The world’s top portfolio managers — age 40 and under

In this look at the world's top portfolio managers, Citywire focused on some of the potential stars of tomorrow. These names may not be well known today but could be tomorrow's Warren Buffett, George Soros or Jeffrey Gundlach.

It's fair to say that portfolio management is not a young person's game and is dominated by veterans, most of whom are men.

Money managers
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To that point, of the 15,000 portfolio managers tracked by Citywire, the average age is 49 and 89 percent are men. The age range is extreme, with the oldest coming in at a respectable 77 and the youngest being 24 years old. In this ranking, Citywire looked at 20 of the top managers worldwide who are age 40 and under.

The portfolio managers are ranked based on their manager ratios over a three-year period until the end of January. This measure, created by Citywire, assesses the value added by each manager and factors in the risks each manager has taken.

What makes this list so special is just how tough the past three years have been for active fund management, with only 27 percent of portfolio managers outperforming their indices globally.

Not only have the portfolio managers on this list outperformed, but they have smashed their benchmarks, all receiving the highest possible Citywire rating, AAA, over that period.

Top talent age 40 and under

Mgr. Ratio
1 Brian Steeves, 31 1.81 Belle Haven Investments, U.S.A. Bonds - U.S. Dollar Municipal
2 Oyvind Fjell, 38 1.77 Storebrand Asset Management AS, Norway Equity - Nordic
3 Vinay Agarwal, 39 1.67 First State, Singapore Equity - India
4 Chirag Mehta, 36 1.51 Quantum Asset Management, India Equity - India
5 Douglas Lawson, 40 1.39 Amati, U.K. Equity - U.K. Smaller Companies
6 Juhamatti Pukka, 32 1.37 Evli, Finland Bonds - Euro Corporates Short Term
7 Isaac Thong, 31 1.36 JP Morgan Asset Management, Singapore Equity - Emerging Markets Asia
8 David Raper, 40 1.21 Comgest, Hong Kong Equity - Greater China; Asia-Pacific, excl. Japan
9 Milind Bafna, 34 1.19 Birla Sun Life, India Equity - India
10 Valdur Jaht, 36 1.12 Avaron Asset Management, Estonia Bonds - Emerging Markets Other; Equity - Emerging Markets Europe
11 Prashant Kothari, 32 1.12 Pictet, U.K. Equity - India
12 Paul Gibson, 39 1.01 Matterley, U.K. Equity - Global (High U.K.)
13 Andreas Hug, 40 0.98 Pictet, Switzerland Equity - Switzerland Small & Medium Companies
14 Martin Pavlik, 34 0.95 CONSEQ INVEST, Czech Republic Equity - Emerging Markets Europe
15 Richard Watts, 39 0.92 Old Mutual Global Investors, U.K. Equity - U.K. Medium Companies
16 Christian Scherrer, 40 0.91 LGT Capital Partners Ltd., Switzerland Equity - Global
17 Vegard Soraunet, 37 0.88 ODIN, Norway Equity - Sweden
18 Jelena Rozenfeld, 35 0.84 AS TRIGON, Estonia Equity - Russia
19 Gregoire Laverne, 35 0.83 Roche Brune, France Equity - Europe; Equity - Eurozone
20 Per Wehrmann, 40 0.83 Deutsche Asset Management, Germany Bonds - Euro High Yield
Citywire Holdings

Occupying the top spot is Belle Haven Investments' Brian Steeves, manager of the Transamerica Intermediate Muni fund. Steeves, 31, who hails from Wappingers Falls, New York, is among the youngest managers in the Citywire database.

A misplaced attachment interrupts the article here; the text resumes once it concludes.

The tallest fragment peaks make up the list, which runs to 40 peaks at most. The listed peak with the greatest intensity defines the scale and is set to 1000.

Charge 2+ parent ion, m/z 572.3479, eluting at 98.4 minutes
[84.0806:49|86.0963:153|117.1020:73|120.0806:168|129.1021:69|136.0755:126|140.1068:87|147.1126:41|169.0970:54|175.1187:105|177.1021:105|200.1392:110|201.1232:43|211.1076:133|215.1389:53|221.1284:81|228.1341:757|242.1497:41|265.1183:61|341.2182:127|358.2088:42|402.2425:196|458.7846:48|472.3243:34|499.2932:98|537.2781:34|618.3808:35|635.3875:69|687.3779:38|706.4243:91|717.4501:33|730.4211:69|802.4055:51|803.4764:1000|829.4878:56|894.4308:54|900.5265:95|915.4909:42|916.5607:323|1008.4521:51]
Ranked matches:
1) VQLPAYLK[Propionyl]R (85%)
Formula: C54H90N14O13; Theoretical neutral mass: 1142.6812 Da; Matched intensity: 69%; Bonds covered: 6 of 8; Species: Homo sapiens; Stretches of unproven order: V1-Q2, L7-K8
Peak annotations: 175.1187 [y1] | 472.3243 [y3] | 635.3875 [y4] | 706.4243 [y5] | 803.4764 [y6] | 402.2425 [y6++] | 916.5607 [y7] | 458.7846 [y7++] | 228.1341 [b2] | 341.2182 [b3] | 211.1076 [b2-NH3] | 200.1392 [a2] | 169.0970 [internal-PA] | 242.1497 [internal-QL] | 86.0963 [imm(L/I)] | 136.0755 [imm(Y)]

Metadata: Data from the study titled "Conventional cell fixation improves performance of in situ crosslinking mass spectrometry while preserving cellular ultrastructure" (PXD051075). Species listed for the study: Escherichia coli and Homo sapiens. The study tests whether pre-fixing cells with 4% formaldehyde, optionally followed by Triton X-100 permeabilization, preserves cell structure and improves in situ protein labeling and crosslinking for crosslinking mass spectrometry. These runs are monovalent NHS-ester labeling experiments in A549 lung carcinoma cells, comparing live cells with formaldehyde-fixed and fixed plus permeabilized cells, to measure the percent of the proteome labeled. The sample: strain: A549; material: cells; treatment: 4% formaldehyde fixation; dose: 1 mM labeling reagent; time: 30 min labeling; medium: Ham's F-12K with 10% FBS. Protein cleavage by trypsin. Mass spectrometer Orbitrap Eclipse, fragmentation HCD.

Municipal bonds have had a great three years, with portfolio managers in this category regularly topping our global lists, as the steady risk-reward profile in this market has been ripe for consistent outperformance. However, after an astonishing run, the last three months of 2016 was something of a cold shower, with the intermediate index falling 4 percent.

This resulted in some $20 billion of outflows from actively managed muni portfolios. This left the sector with a small negative return of -0.3 percent for the full calendar year. Despite the turbulent end to 2016, Steeves' strategy still broke even. There is an old adage that an active manager really proves their worth when times get tough, so watch this space.

More from Portfolio Perspective:
Advisor jury still out on active management
Bond investors must adjust their expectations
Are your investments really diversified enough?

The category with the most managers represented on this list was Indian equities. Four of the 20 managers ply their trade here, and all of them are Indian-educated, reflecting the truly global nature of investment.

The top of this set is Vinay Agarwal, 39, who comes in third on the list for his management of the First State Indian Subcontinent and First State Regional India funds. First State is one of the premier emerging market fund shops in the world, and its expertise in India has been the source of much of their outperformance in recent years.

As mentioned earlier, portfolio management is an overwhelmingly male-dominated industry, and only one portfolio manager on this list was female.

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Based in Estonia, Jelena Rozenfeld, 35, is manager of the Trigon Russia Top Picks fund. Russian equities have been on a tear in recent months, and Rozenfeld has taken advantage, putting up some truly impressive numbers.

The fund has returned 98.7 percent in dollar terms over the past 12 months, nearly double the 56.2 percent made by the Russian RTS Index over that time. What makes Rozenfeld's returns so impressive is that even during the tougher times, she did not underperform the index.

Rozenfeld is not the only Estonian fund manager on the list. Valdur Jaht, 36, also made the cut. Jaht manages the Avaron Emerging Europe fund, which invests in emerging Europe, excluding Russia.

— By Frank Talbot, head of investment research at Citywire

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